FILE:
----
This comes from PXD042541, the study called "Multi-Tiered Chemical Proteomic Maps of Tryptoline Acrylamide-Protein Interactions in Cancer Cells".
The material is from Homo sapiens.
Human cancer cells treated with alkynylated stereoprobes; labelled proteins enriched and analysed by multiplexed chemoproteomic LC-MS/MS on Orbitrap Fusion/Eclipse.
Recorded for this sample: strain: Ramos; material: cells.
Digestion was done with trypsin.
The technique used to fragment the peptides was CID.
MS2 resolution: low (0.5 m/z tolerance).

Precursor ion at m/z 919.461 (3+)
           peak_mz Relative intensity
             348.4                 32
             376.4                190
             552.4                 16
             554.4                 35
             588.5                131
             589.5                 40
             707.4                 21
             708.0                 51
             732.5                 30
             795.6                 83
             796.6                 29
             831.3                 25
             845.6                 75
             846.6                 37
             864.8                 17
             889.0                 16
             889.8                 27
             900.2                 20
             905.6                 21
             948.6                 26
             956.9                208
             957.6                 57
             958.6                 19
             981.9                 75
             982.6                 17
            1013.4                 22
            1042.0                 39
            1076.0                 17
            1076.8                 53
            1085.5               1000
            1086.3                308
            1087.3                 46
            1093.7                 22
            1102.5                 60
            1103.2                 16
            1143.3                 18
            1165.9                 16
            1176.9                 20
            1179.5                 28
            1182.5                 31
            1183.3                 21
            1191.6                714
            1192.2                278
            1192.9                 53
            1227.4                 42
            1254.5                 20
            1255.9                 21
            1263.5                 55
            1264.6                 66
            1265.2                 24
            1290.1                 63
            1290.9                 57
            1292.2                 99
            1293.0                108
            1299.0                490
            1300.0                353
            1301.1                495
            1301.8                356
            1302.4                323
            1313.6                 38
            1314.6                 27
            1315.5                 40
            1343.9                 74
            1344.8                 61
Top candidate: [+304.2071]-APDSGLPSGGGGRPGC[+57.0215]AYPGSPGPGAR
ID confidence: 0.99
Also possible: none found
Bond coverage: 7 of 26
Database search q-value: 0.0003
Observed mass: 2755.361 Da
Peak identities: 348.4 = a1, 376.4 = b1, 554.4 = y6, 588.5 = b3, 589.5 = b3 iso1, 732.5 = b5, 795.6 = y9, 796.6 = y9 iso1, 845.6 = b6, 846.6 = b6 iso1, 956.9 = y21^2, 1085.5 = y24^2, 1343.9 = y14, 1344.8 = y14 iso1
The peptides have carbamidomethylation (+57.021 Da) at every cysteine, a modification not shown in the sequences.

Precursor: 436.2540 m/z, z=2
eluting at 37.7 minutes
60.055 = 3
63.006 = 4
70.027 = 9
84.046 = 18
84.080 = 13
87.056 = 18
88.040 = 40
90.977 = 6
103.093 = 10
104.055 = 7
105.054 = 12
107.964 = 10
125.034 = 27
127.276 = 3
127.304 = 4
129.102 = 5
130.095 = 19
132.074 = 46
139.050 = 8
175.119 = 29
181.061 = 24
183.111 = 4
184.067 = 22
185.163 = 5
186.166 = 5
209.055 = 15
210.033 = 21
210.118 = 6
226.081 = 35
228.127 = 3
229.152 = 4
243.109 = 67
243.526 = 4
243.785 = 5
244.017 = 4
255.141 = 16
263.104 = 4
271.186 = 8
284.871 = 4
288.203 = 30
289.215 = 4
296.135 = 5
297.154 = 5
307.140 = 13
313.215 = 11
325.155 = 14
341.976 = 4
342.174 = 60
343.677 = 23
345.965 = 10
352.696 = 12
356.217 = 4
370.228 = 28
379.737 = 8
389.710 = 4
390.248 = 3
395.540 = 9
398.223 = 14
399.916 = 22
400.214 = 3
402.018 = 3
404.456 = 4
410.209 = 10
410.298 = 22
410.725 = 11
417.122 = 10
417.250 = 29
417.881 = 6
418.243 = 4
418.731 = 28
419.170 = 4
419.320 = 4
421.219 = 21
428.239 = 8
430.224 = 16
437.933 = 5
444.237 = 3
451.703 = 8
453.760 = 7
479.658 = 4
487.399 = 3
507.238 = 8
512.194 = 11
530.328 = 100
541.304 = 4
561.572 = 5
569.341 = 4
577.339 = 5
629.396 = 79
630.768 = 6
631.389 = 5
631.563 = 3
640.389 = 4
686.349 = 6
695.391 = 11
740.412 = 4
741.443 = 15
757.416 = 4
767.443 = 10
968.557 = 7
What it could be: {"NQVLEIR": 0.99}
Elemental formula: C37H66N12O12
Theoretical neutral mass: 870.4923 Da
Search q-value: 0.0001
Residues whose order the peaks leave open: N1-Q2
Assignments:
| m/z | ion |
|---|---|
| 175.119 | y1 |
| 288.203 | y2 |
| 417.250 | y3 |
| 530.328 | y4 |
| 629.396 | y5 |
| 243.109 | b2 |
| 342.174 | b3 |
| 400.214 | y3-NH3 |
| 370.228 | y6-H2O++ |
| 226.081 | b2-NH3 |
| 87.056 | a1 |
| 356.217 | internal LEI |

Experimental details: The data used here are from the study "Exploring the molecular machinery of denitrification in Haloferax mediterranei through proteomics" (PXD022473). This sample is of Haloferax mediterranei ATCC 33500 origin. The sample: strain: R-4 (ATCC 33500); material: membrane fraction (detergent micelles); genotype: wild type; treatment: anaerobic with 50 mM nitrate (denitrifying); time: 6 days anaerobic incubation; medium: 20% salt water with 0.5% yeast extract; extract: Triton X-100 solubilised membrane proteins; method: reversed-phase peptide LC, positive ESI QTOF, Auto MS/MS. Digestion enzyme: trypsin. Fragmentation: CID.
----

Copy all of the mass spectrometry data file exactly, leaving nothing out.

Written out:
This comes from PXD042541, the study called "Multi-Tiered Chemical Proteomic Maps of Tryptoline Acrylamide-Protein Interactions in Cancer Cells".
The material is from Homo sapiens.
Human cancer cells treated with alkynylated stereoprobes; labelled proteins enriched and analysed by multiplexed chemoproteomic LC-MS/MS on Orbitrap Fusion/Eclipse.
Recorded for this sample: strain: Ramos; material: cells.
Digestion was done with trypsin.
The technique used to fragment the peptides was CID.
MS2 resolution: low (0.5 m/z tolerance).

Precursor ion at m/z 919.461 (3+)
           peak_mz Relative intensity
             348.4                 32
             376.4                190
             552.4                 16
             554.4                 35
             588.5                131
             589.5                 40
             707.4                 21
             708.0                 51
             732.5                 30
             795.6                 83
             796.6                 29
             831.3                 25
             845.6                 75
             846.6                 37
             864.8                 17
             889.0                 16
             889.8                 27
             900.2                 20
             905.6                 21
             948.6                 26
             956.9                208
             957.6                 57
             958.6                 19
             981.9                 75
             982.6                 17
            1013.4                 22
            1042.0                 39
            1076.0                 17
            1076.8                 53
            1085.5               1000
            1086.3                308
            1087.3                 46
            1093.7                 22
            1102.5                 60
            1103.2                 16
            1143.3                 18
            1165.9                 16
            1176.9                 20
            1179.5                 28
            1182.5                 31
            1183.3                 21
            1191.6                714
            1192.2                278
            1192.9                 53
            1227.4                 42
            1254.5                 20
            1255.9                 21
            1263.5                 55
            1264.6                 66
            1265.2                 24
            1290.1                 63
            1290.9                 57
            1292.2                 99
            1293.0                108
            1299.0                490
            1300.0                353
            1301.1                495
            1301.8                356
            1302.4                323
            1313.6                 38
            1314.6                 27
            1315.5                 40
            1343.9                 74
            1344.8                 61
Top candidate: [+304.2071]-APDSGLPSGGGGRPGC[+57.0215]AYPGSPGPGAR
ID confidence: 0.99
Also possible: none found
Bond coverage: 7 of 26
Database search q-value: 0.0003
Observed mass: 2755.361 Da
Peak identities: 348.4 = a1, 376.4 = b1, 554.4 = y6, 588.5 = b3, 589.5 = b3 iso1, 732.5 = b5, 795.6 = y9, 796.6 = y9 iso1, 845.6 = b6, 846.6 = b6 iso1, 956.9 = y21^2, 1085.5 = y24^2, 1343.9 = y14, 1344.8 = y14 iso1
The peptides have carbamidomethylation (+57.021 Da) at every cysteine, a modification not shown in the sequences.

Precursor: 436.2540 m/z, z=2
eluting at 37.7 minutes
60.055 = 3
63.006 = 4
70.027 = 9
84.046 = 18
84.080 = 13
87.056 = 18
88.040 = 40
90.977 = 6
103.093 = 10
104.055 = 7
105.054 = 12
107.964 = 10
125.034 = 27
127.276 = 3
127.304 = 4
129.102 = 5
130.095 = 19
132.074 = 46
139.050 = 8
175.119 = 29
181.061 = 24
183.111 = 4
184.067 = 22
185.163 = 5
186.166 = 5
209.055 = 15
210.033 = 21
210.118 = 6
226.081 = 35
228.127 = 3
229.152 = 4
243.109 = 67
243.526 = 4
243.785 = 5
244.017 = 4
255.141 = 16
263.104 = 4
271.186 = 8
284.871 = 4
288.203 = 30
289.215 = 4
296.135 = 5
297.154 = 5
307.140 = 13
313.215 = 11
325.155 = 14
341.976 = 4
342.174 = 60
343.677 = 23
345.965 = 10
352.696 = 12
356.217 = 4
370.228 = 28
379.737 = 8
389.710 = 4
390.248 = 3
395.540 = 9
398.223 = 14
399.916 = 22
400.214 = 3
402.018 = 3
404.456 = 4
410.209 = 10
410.298 = 22
410.725 = 11
417.122 = 10
417.250 = 29
417.881 = 6
418.243 = 4
418.731 = 28
419.170 = 4
419.320 = 4
421.219 = 21
428.239 = 8
430.224 = 16
437.933 = 5
444.237 = 3
451.703 = 8
453.760 = 7
479.658 = 4
487.399 = 3
507.238 = 8
512.194 = 11
530.328 = 100
541.304 = 4
561.572 = 5
569.341 = 4
577.339 = 5
629.396 = 79
630.768 = 6
631.389 = 5
631.563 = 3
640.389 = 4
686.349 = 6
695.391 = 11
740.412 = 4
741.443 = 15
757.416 = 4
767.443 = 10
968.557 = 7
What it could be: {"NQVLEIR": 0.99}
Elemental formula: C37H66N12O12
Theoretical neutral mass: 870.4923 Da
Search q-value: 0.0001
Residues whose order the peaks leave open: N1-Q2
Assignments:
| m/z | ion |
|---|---|
| 175.119 | y1 |
| 288.203 | y2 |
| 417.250 | y3 |
| 530.328 | y4 |
| 629.396 | y5 |
| 243.109 | b2 |
| 342.174 | b3 |
| 400.214 | y3-NH3 |
| 370.228 | y6-H2O++ |
| 226.081 | b2-NH3 |
| 87.056 | a1 |
| 356.217 | internal LEI |

Experimental details: The data used here are from the study "Exploring the molecular machinery of denitrification in Haloferax mediterranei through proteomics" (PXD022473). This sample is of Haloferax mediterranei ATCC 33500 origin. The sample: strain: R-4 (ATCC 33500); material: membrane fraction (detergent micelles); genotype: wild type; treatment: anaerobic with 50 mM nitrate (denitrifying); time: 6 days anaerobic incubation; medium: 20% salt water with 0.5% yeast extract; extract: Triton X-100 solubilised membrane proteins; method: reversed-phase peptide LC, positive ESI QTOF, Auto MS/MS. Digestion enzyme: trypsin. Fragmentation: CID.